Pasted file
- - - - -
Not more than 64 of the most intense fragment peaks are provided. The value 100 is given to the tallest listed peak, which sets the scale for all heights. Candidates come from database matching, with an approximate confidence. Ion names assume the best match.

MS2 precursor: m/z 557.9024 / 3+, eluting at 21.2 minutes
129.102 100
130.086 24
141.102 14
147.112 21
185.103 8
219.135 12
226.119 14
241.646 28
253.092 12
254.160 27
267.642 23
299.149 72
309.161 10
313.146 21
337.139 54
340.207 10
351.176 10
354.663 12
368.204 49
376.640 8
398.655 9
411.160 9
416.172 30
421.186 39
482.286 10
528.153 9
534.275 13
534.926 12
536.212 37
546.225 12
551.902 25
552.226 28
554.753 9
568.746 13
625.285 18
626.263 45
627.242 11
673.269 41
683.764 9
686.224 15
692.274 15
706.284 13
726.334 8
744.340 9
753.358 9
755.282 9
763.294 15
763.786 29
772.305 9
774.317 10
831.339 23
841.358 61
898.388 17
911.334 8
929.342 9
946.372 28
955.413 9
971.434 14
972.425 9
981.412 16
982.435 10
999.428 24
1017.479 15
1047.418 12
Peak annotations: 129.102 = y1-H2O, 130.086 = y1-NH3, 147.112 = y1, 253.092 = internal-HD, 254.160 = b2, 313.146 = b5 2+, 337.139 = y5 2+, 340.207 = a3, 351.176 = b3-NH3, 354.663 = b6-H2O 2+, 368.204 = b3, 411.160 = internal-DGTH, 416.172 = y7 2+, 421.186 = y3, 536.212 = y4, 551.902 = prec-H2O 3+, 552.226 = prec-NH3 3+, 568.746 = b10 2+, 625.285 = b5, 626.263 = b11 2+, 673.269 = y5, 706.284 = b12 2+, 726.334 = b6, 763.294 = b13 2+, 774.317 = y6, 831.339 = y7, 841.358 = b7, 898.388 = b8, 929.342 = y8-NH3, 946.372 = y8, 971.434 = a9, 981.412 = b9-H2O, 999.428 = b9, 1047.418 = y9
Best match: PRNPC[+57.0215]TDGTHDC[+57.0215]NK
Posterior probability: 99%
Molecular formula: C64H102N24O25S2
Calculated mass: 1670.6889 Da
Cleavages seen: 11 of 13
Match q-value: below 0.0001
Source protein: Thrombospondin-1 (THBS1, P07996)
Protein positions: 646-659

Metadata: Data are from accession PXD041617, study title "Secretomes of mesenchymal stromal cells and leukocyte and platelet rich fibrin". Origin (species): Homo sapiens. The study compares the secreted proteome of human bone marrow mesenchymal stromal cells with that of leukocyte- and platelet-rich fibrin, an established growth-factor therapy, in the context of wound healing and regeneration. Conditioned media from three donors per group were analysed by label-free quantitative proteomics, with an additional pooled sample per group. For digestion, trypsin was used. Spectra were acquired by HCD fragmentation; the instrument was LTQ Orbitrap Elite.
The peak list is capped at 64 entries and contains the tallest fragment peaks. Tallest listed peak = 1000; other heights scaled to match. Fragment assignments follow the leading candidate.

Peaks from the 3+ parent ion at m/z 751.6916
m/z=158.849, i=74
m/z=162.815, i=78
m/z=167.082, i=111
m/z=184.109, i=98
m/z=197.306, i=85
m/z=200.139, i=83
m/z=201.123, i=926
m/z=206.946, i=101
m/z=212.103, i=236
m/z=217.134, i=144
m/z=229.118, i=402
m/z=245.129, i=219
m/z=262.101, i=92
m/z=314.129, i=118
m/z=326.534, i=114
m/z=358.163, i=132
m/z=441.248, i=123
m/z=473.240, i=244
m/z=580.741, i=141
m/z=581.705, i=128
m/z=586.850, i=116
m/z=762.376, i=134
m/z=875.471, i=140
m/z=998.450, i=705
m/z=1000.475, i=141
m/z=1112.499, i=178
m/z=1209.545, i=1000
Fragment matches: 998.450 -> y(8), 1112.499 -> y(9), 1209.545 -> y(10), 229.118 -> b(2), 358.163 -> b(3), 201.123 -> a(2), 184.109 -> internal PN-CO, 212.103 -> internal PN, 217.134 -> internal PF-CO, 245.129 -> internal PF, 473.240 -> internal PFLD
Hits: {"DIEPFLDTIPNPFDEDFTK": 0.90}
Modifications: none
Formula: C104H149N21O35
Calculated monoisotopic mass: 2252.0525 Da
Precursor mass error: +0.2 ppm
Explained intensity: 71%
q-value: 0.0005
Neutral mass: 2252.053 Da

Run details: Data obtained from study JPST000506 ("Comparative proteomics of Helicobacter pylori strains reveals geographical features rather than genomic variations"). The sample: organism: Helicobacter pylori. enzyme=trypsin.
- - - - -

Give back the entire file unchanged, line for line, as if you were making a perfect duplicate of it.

Not more than 64 of the most intense fragment peaks are provided. The value 100 is given to the tallest listed peak, which sets the scale for all heights. Candidates come from database matching, with an approximate confidence. Ion names assume the best match.

MS2 precursor: m/z 557.9024 / 3+, eluting at 21.2 minutes
129.102 100
130.086 24
141.102 14
147.112 21
185.103 8
219.135 12
226.119 14
241.646 28
253.092 12
254.160 27
267.642 23
299.149 72
309.161 10
313.146 21
337.139 54
340.207 10
351.176 10
354.663 12
368.204 49
376.640 8
398.655 9
411.160 9
416.172 30
421.186 39
482.286 10
528.153 9
534.275 13
534.926 12
536.212 37
546.225 12
551.902 25
552.226 28
554.753 9
568.746 13
625.285 18
626.263 45
627.242 11
673.269 41
683.764 9
686.224 15
692.274 15
706.284 13
726.334 8
744.340 9
753.358 9
755.282 9
763.294 15
763.786 29
772.305 9
774.317 10
831.339 23
841.358 61
898.388 17
911.334 8
929.342 9
946.372 28
955.413 9
971.434 14
972.425 9
981.412 16
982.435 10
999.428 24
1017.479 15
1047.418 12
Peak annotations: 129.102 = y1-H2O, 130.086 = y1-NH3, 147.112 = y1, 253.092 = internal-HD, 254.160 = b2, 313.146 = b5 2+, 337.139 = y5 2+, 340.207 = a3, 351.176 = b3-NH3, 354.663 = b6-H2O 2+, 368.204 = b3, 411.160 = internal-DGTH, 416.172 = y7 2+, 421.186 = y3, 536.212 = y4, 551.902 = prec-H2O 3+, 552.226 = prec-NH3 3+, 568.746 = b10 2+, 625.285 = b5, 626.263 = b11 2+, 673.269 = y5, 706.284 = b12 2+, 726.334 = b6, 763.294 = b13 2+, 774.317 = y6, 831.339 = y7, 841.358 = b7, 898.388 = b8, 929.342 = y8-NH3, 946.372 = y8, 971.434 = a9, 981.412 = b9-H2O, 999.428 = b9, 1047.418 = y9
Best match: PRNPC[+57.0215]TDGTHDC[+57.0215]NK
Posterior probability: 99%
Molecular formula: C64H102N24O25S2
Calculated mass: 1670.6889 Da
Cleavages seen: 11 of 13
Match q-value: below 0.0001
Source protein: Thrombospondin-1 (THBS1, P07996)
Protein positions: 646-659

Metadata: Data are from accession PXD041617, study title "Secretomes of mesenchymal stromal cells and leukocyte and platelet rich fibrin". Origin (species): Homo sapiens. The study compares the secreted proteome of human bone marrow mesenchymal stromal cells with that of leukocyte- and platelet-rich fibrin, an established growth-factor therapy, in the context of wound healing and regeneration. Conditioned media from three donors per group were analysed by label-free quantitative proteomics, with an additional pooled sample per group. For digestion, trypsin was used. Spectra were acquired by HCD fragmentation; the instrument was LTQ Orbitrap Elite.
The peak list is capped at 64 entries and contains the tallest fragment peaks. Tallest listed peak = 1000; other heights scaled to match. Fragment assignments follow the leading candidate.

Peaks from the 3+ parent ion at m/z 751.6916
m/z=158.849, i=74
m/z=162.815, i=78
m/z=167.082, i=111
m/z=184.109, i=98
m/z=197.306, i=85
m/z=200.139, i=83
m/z=201.123, i=926
m/z=206.946, i=101
m/z=212.103, i=236
m/z=217.134, i=144
m/z=229.118, i=402
m/z=245.129, i=219
m/z=262.101, i=92
m/z=314.129, i=118
m/z=326.534, i=114
m/z=358.163, i=132
m/z=441.248, i=123
m/z=473.240, i=244
m/z=580.741, i=141
m/z=581.705, i=128
m/z=586.850, i=116
m/z=762.376, i=134
m/z=875.471, i=140
m/z=998.450, i=705
m/z=1000.475, i=141
m/z=1112.499, i=178
m/z=1209.545, i=1000
Fragment matches: 998.450 -> y(8), 1112.499 -> y(9), 1209.545 -> y(10), 229.118 -> b(2), 358.163 -> b(3), 201.123 -> a(2), 184.109 -> internal PN-CO, 212.103 -> internal PN, 217.134 -> internal PF-CO, 245.129 -> internal PF, 473.240 -> internal PFLD
Hits: {"DIEPFLDTIPNPFDEDFTK": 0.90}
Modifications: none
Formula: C104H149N21O35
Calculated monoisotopic mass: 2252.0525 Da
Precursor mass error: +0.2 ppm
Explained intensity: 71%
q-value: 0.0005
Neutral mass: 2252.053 Da

Run details: Data obtained from study JPST000506 ("Comparative proteomics of Helicobacter pylori strains reveals geographical features rather than genomic variations"). The sample: organism: Helicobacter pylori. enzyme=trypsin.